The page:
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Leap sees more growth in mobile broadband business

14 декабря 2009

Leap Wireless International continues to see strong growth in the mobile broadband business, which could yield even more customers down the line, according to Chief Financial Officer Walter Berger.

The pre-paid wireless business has been brutally competitive over the past year, with new entrants and lower pricing plans applying pressure on all players. But Leap has been able to differentiate itself with a pre-paid mobile broadband product, which was the primary driver of net customer growth in the third quarter.

Roughly half of its mobile broadband customers use another wireless carrier for their cellphone, and the company hopes those users will eventually make the full switch once their contract is up, Berger told Dow Jones in an interview on Thursday.

"This business will continue to grow at a great pace," he said.

The mobile broadband business makes up 10% of the company's customer base. Berger said he sees that share increasing over time. The business has been weighed down by expenses related to network deployments and marketing, but he said that it would contribute to cash flow by next year. Eventually, mobile broadband should have the same margins as its voice business, he added.

Leap, based in San Diego, targets the youth demographic and several ethnic communities. Instead of DSL or cable service, its customers are more willing to sign up for mobile broadband as their primary Internet connection.

Since Leap came out with its mobile broadband product, others have followed suit with their own no-contract offerings. Verizon Wireless in November launched its own pre-paid service, followed by AT&T Inc. and Deutsche Telekom AG's T-Mobile USA. Leap, traditionally the low-cost provider, offered its product for $10 less than its rivals.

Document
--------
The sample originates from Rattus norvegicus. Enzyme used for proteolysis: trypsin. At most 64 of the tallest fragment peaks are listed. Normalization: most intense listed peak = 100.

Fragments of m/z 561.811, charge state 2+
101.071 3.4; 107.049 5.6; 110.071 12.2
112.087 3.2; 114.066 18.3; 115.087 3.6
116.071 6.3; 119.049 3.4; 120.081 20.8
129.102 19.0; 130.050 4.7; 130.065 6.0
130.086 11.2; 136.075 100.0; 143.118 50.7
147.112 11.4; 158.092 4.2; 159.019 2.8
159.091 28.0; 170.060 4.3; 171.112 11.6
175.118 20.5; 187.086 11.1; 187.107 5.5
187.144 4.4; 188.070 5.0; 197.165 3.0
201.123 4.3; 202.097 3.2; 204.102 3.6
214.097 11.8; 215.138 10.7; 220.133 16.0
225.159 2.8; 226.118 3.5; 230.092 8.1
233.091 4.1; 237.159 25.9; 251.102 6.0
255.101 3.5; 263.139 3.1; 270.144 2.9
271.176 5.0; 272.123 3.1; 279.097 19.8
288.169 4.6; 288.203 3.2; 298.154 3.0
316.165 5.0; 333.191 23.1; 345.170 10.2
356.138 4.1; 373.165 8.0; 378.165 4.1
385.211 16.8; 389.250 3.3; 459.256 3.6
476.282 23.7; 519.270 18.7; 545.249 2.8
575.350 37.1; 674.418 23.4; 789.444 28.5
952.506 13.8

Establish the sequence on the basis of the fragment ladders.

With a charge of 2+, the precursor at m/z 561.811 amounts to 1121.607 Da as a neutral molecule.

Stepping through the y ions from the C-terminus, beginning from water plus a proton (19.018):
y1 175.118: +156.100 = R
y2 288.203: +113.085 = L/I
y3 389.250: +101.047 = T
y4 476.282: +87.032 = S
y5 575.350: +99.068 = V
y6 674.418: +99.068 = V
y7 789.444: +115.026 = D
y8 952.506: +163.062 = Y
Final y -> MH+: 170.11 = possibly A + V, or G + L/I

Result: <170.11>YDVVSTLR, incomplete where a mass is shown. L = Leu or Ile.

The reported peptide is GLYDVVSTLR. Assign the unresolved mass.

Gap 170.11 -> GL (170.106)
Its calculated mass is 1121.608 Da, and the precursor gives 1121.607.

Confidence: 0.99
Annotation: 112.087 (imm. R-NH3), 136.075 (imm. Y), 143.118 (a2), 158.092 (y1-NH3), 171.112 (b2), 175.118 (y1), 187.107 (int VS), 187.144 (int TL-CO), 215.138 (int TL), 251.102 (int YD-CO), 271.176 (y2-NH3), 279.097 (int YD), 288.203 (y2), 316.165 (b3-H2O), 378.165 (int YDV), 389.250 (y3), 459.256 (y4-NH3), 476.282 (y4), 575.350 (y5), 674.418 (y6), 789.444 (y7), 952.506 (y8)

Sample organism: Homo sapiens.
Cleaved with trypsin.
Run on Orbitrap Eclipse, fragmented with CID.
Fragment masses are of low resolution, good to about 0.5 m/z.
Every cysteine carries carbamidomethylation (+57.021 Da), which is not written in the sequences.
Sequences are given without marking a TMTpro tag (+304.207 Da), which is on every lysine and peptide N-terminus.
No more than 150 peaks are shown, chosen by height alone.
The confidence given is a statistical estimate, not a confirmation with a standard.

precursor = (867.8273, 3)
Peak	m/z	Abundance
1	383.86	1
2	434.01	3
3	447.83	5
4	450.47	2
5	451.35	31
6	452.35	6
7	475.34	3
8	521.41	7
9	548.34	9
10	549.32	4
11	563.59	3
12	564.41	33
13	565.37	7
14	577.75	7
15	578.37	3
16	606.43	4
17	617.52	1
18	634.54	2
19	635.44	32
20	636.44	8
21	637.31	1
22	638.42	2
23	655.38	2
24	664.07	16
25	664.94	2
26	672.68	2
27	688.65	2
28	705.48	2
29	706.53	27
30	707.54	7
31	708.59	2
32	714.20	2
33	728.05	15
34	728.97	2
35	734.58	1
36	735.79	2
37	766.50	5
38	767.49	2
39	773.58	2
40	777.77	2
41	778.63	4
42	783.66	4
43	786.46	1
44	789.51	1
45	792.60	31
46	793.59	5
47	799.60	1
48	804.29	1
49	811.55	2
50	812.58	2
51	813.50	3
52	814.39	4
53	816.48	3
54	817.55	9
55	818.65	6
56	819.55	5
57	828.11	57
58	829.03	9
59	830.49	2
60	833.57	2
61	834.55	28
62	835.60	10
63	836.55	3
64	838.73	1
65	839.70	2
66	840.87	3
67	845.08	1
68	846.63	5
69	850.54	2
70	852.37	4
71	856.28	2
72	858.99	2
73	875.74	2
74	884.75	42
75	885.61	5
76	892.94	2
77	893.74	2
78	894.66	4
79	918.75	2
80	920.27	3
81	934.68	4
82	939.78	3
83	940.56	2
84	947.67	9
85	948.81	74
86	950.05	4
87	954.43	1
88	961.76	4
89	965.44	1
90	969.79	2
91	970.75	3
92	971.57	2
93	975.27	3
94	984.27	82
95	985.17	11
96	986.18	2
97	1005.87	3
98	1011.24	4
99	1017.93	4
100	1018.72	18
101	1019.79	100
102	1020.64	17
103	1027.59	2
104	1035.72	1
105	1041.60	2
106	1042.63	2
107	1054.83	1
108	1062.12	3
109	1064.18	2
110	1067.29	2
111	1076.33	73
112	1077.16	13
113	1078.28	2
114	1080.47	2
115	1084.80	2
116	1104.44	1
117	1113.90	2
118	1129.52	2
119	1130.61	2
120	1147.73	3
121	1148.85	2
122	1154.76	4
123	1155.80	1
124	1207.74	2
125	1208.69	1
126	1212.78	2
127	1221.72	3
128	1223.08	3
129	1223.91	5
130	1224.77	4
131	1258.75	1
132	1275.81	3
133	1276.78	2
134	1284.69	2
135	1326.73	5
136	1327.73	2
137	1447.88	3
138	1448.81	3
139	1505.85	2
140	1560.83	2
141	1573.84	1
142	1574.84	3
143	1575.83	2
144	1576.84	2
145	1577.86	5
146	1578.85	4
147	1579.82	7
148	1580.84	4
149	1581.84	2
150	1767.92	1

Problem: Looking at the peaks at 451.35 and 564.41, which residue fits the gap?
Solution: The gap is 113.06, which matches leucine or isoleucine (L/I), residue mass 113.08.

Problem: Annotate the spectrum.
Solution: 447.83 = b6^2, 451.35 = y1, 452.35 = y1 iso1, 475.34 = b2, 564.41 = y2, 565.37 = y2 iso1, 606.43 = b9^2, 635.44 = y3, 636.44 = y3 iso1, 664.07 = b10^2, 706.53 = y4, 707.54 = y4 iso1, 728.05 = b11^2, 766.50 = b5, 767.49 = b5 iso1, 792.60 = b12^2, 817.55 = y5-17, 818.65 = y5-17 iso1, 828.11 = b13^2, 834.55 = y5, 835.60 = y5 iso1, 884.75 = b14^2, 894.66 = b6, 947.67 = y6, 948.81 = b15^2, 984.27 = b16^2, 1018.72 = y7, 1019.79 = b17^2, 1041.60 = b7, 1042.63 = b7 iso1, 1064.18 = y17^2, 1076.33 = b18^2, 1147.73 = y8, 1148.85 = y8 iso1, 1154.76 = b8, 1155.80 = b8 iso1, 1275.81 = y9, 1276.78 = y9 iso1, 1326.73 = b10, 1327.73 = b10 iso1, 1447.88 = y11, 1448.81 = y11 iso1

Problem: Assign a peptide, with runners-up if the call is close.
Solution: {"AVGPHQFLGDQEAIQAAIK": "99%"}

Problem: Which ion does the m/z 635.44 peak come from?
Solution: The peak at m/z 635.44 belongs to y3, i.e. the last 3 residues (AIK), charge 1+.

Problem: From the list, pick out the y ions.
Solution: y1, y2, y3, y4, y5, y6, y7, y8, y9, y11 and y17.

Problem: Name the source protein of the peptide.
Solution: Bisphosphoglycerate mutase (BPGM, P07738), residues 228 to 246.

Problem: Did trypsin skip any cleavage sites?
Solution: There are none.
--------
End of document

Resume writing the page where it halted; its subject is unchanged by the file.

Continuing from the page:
Wireless voice has quickly become a standard service facing pricing pressure as players get more aggressive. Sprint Nextel Corp.'s Boost Mobile kicked off the trend early this year with a flat-rate $50 service, which Leap and fellow regional player MetroPCS Communications Inc. eventually followed.

Leap has responded to the competition and the new prices have taken off, Berger said.

Still, the increased pressure has some industry analysts worried about the company. Shares have fallen by roughly 65% in the second half of the year. Leap shares closed up 0.8%, at $14.71.

Berger touted the company's ability to cut costs and improve its margins, notable for a business that can't rely on the vast size of a nationwide player. On an adjusted basis, operating income margins were at 42%, a year-over-year improvement even during the seasonally weak third quarter. Those high margins gives the company flexibility to respond to competition, he said.

He declined to comment, however, on any future pricing plans.

The competitive environment in the pre-paid business will continue into next year, Berger said, demurring from making specific calls. The economic problems and the continued high rate of unemployment remains a drag on the business. He noted that earlier in the downturn, when unemployment was below 10%, Leap was benefiting from the "flight to value." But as the problems persist, he noted the company's targeted demographic got harder hit than the average consumer.

Berger was also hesitant to talk about potential economic improvement. He declined to comment on fourth-quarter results, but said that he wouldn't put too much stock into any upswing in the period, saying he would look to the first quarter and beyond to get a true indication of consumer confidence.

Источник: Total Telecom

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